Just a Bump

***Trigger warning****I talk about my intrusive thoughts.

I had high hopes for September.  I was going to blog about my oldest going to kindergarten, and I have nine posts in draft that I wanted to polish up.  Instead I said goodbye to a beloved family member, my green machine.  I bought my first car three months after my husband and I started dating in January of 2001.  My trusty Saturn SL2 sedan was twelve years old, and it had 222, 175 miles on it.  Yes, I had planned on driving this car into the ground.  A new car while I had two kids in daycare full-time? Forget about it.

I had taken two days off of work to send my oldest off to kindergarten and attend a Mumford and Sons concert.  It was a gorgeous day, and I was singing  along when it happened.  I got into a car accident a mile from work.  I was traveling southbound, and the other car was traveling northbound.  That car was about to make a left turn when I realized I was going to hit him.  I swerved to the left to avoid a head on collision.  It is the most terrifying thing to see a car coming up to you when you are driving at higher speeds.  Thankfully it was only the other driver and I.  Even though I rode in the ambulance to the ER, neither the driver of the other car or I were seriously injured.  I suffered minor bruises and some minor first degree burns on my upper abdomen from the airbags being deployed.  My car absorbed all the impact in the front.

I was in complete and total shock.  I started taking my anxiety medication every day after the accident.  As I discussed before, I suffered from intrusive thoughts, particularly car accidents during my struggle with postpartum depression and postpartum anxiety.  Those thoughts came back into my mind like a tidal wave.  All I could hear echoing in my head was “you’re so lucky”.  Everyone told me that.  I realized that it could have been so much worse.  I was physically fine.  I ran a 5K the day after the accident.  Mentally and emotionally, I was not okay.  I felt like I had willed this to happen.  I felt like this was all my fault. 

I reached out.  I saw my psychiatrist and asked for a refill of my anti-anxiety medication.  I took that daily to help me relax for the first week after the accident.  I got in to see my therapist a week after the accident.  I talked and vented to my family and my friends.  I asked for help.  This time it was different.  I knew my signs.  I knew my triggers.  In fact, I swerved out-of-the-way to avoid a head on collision.  In my intrusive thought scenarios, I would deliberately swerve into oncoming traffic.  I made choices that day that saved myself.  I am a survivor, and I will get through this bump.  I know this deep within my soul that I am NOT my thoughts.  For all mamas who are currently struggling with these same type of thoughts, you are NOT your thoughts.  Anxiety and depression tell you lies.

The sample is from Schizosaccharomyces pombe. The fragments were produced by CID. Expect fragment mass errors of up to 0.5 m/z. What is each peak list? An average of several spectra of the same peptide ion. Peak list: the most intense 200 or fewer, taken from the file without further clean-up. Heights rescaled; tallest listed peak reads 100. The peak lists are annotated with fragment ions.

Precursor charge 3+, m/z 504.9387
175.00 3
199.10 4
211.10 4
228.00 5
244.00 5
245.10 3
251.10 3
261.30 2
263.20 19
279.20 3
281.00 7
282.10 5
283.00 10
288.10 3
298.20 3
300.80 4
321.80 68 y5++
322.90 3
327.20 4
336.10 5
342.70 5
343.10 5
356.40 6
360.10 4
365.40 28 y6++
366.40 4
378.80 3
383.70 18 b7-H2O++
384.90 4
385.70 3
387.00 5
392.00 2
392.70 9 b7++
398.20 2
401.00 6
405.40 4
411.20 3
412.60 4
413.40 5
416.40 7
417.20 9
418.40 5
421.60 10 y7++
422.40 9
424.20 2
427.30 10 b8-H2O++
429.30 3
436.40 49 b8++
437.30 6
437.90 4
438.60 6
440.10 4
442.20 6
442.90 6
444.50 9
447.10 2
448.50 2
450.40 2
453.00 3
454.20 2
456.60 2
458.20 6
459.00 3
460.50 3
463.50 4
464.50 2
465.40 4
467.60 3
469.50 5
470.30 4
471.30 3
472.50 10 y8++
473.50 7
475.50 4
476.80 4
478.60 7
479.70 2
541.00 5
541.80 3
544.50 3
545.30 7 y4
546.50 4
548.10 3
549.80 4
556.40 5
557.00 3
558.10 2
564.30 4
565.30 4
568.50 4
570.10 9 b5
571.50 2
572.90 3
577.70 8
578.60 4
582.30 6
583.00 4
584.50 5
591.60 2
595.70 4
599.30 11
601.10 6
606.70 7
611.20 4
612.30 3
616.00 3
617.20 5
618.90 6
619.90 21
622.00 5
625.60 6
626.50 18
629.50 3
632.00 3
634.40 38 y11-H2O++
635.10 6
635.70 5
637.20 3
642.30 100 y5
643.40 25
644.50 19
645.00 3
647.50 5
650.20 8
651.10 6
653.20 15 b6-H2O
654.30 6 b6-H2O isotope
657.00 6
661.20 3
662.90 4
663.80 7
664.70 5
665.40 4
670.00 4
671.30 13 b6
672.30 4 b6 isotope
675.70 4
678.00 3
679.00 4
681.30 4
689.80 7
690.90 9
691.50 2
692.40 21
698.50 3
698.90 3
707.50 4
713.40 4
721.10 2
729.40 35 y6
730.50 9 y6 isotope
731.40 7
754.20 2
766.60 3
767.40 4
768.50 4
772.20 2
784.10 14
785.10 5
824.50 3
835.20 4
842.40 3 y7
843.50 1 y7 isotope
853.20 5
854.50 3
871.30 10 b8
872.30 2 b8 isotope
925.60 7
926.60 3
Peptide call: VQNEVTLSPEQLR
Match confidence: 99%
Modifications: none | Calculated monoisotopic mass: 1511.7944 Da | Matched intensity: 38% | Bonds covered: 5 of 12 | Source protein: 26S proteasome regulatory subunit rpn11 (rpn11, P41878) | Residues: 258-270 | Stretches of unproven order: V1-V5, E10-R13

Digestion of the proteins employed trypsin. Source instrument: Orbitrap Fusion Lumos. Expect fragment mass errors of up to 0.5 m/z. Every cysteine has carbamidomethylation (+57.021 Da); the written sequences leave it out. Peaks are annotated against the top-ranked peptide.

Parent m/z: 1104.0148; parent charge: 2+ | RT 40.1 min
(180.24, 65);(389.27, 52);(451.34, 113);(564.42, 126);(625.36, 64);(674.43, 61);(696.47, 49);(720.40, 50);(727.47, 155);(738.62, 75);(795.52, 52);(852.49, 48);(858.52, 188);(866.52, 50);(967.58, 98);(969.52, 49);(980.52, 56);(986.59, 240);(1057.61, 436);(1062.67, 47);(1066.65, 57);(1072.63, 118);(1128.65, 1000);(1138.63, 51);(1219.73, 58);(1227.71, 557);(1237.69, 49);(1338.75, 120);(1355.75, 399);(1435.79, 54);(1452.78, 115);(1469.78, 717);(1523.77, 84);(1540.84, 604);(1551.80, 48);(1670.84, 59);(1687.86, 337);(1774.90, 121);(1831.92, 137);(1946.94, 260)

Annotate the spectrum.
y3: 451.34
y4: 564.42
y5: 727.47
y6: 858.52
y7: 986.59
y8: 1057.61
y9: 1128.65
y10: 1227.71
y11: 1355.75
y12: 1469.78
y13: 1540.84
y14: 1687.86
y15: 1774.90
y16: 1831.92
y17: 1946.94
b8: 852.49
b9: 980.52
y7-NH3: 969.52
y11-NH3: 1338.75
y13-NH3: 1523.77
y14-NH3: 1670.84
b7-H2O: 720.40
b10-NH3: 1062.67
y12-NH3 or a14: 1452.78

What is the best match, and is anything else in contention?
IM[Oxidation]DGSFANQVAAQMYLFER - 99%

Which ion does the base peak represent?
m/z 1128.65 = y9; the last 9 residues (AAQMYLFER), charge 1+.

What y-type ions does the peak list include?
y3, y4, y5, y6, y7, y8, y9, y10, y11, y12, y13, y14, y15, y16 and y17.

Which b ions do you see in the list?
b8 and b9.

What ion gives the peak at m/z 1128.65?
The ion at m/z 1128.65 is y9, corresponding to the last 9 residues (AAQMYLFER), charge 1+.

I am giving a list of resources for anyone who is struggling right now.

I would encourage anyone who has self-harmed or other-harmed to get help immediately. Please call the crisis line at 1-800-273-TALK(8255).

http://www.postpartum.net/ – This is the website of Postpartum Support International. 

http://postpartumprogress.com/ – Katherine Stone writes one of the most widely read blogs about postpartum mood disorders.



About tranquilamama

Juggling parenthood, housework and working outside the home in the corporate world with my wonderful husband. Mom to 2 beautiful girls. PPD and PPA survivor. The title of my blog is after a phrase that was repeated to me in Spain during my semester abroad in college. It roughly translates to relax and calm down. Trying to tame my inner perfectionist and just be a good enough mom.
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4 Responses to Just a Bump

  1. So glad to hear you are ok. One step at a time. Good for you for recognizing your triggers.

  2. yes darlin’ yes. you are more than your thoughts. you are a full being whose life radiates with love and hope. I see you, all of you, and I will stay here whispering in your ear, you are brave, not lucky. you made a deliberate choice to act in a moment of terrifying and often paralyzing clarity. so glad you have reached out. so glad you are speaking your truth instead of letting the murk and shadows tell you who you are. brave, loved woman… so glad you’re here.

    • Tara, my lovely friend, your words made me cry. Thank you for standing next to me, whispering to me my truth. So glad I met you. Your words helped lift me up and sustain me yesterday and today. xoxo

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